Beavers finally can show their colors in Reno
New Oregon State coach Dennis Erickson wasn’t the only one in Mackay Stadium feeling the heat Saturday.
As a 1986 Oregon State grad I couldn’t remember a game I was more confident the Beavers would win. In fact, it might be the only time I’ve ever felt that way. No disrespect to Nevada fans, but Oregon State started something special in 1998 and there was no way the magic would disappear during the course of one summer – especially with a big-name coach like Erickson now in charge of the long-downtrodden program.
Yet, leave it to the Beavers to trail Big West power Nevada 13-7 through three quarters. Surely, the Pack alums on the South Shore wouldn’t let me forget if that score held. Perhaps former Dolphins linebacker Mike Crawford – a onetime Pack star – was going to get in his digs in the weeks to come, too. At least I had the Beavers’ 48-6 rout of Nevada last season to fall back on.
My concerns were momentarily diverted. Pacing the Oregon State sideline in the sweltering conditions I realized something was amiss for a Beaver road game. Scanning Mackay’s Stadium’s spectator unfriendly seats, I saw enough orange-and-black-clad fans to convince any youngster to tug mom or dad’s sleeve and ask, “May I go trick or treating, tonight?”
Some 7,000 Oregon State fans had honorably made the 10-hour trip to Reno and were revved up for the opener. I can remember when it was tough to get 7,000 fans for home games.
Erickson couldn’t help but notice them – they were proof of what expectations the former Seattle Seahawks coach brought to the program when he took over for San Diego Chargers coach Mike Riley last spring.
“I tell you what, in that third quarter I was starting to get out of the stadium,” said Erickson, the seventh-rated winningest active college coach with a 73.9 percent success rate (114-40-1). “I didn’t realize all of those orange shirts would be here. Six or seven thousand people came down to watch this team play, so I realized their expectations were pretty high.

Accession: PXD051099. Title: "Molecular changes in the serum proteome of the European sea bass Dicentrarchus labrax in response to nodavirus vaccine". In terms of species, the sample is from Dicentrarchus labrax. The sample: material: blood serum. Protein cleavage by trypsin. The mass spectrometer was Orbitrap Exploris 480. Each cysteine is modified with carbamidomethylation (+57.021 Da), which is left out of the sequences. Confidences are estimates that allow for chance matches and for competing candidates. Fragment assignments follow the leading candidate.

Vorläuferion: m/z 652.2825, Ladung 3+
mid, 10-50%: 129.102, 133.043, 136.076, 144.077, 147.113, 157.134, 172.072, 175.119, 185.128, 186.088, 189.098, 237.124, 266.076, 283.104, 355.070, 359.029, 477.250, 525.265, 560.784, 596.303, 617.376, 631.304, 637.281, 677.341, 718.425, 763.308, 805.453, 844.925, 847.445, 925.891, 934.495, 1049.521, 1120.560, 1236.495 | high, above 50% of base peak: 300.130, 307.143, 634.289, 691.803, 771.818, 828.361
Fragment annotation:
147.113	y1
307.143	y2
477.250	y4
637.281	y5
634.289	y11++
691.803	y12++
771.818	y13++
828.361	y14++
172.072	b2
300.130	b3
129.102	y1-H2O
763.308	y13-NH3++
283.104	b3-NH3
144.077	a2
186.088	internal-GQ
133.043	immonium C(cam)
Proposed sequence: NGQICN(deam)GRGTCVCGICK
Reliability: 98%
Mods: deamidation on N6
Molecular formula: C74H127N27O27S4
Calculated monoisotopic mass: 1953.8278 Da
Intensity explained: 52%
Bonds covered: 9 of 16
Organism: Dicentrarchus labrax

“I felt probably a little more pressure than I did in a lot of other games. They’re all kind of the same to a point, but that’s kind of how I felt for a while.”
You couldn’t help but feel a little sorry for Erickson. His pro experience and the two national titles he won at Miami from 1989 to 1994 put him in this unlikely predicament.
How do you go from coaching the Miami Hurricanes and Seattle Seahawks to Oregon State? If you’re an Oregon State fan, you’ve waited for this day, enduring such coaching follies as the unimaginative Joe Avezzano (special teams coach for the Dallas Cowboys); Jerry Pettibone and his wishbone that brought nothing bad luck; and passing preocuppied Dave Kragthorpe. I can remember in the early ’80s when John Elway and the Stanford Cardinal beat the Beavers by more than 60 points. More painful were the losses to then NCAA Division 1-AA programs Idaho and Montana.
Even though Las Vegas oddsmakers cast the Pack as a one-point favorite and Sports Illustrated ranked the Pack 16 places better in the preseason ratings, the Beavers couldn’t possibly be about to open the season 0-1 like they almost always do.
Something special was about to happen – it had to. Nowhere else in America are fans more patient than they are in Corvallis, Ore. Twenty-nine straight losing seasons have a way of making you realize that the best coaches and players don’t want to be a part of your lifelong grief. But things are changing.
The Beavers must have sensed one of the six wins they need to cease being laughingstock of college football slipping away. They overpowered the Pack during the final 15 minutes, scoring three touchdowns for a 28-13 victory.
More important than the final score was the post-game compliment Nevada coach Jeff Tisdel paid the Beavers.
“I think they are a legitimate bowl-type team come the end of the year,” he said.
Whoa? I don’t know if I can handle a season-opening win and a bowl game all in the same season.
By the way, Pack fans, you can still call if you want. Nevada has nothing to be ashamed of losing to a Pac-10 team, and from what I saw Saturday, the Pack will experience lots of success this fall.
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After more than 70 years of operating with a term deemed derogatory by many Native Americans, Squaw Valley Alpine Meadows has changed its name to Palisades Tahoe.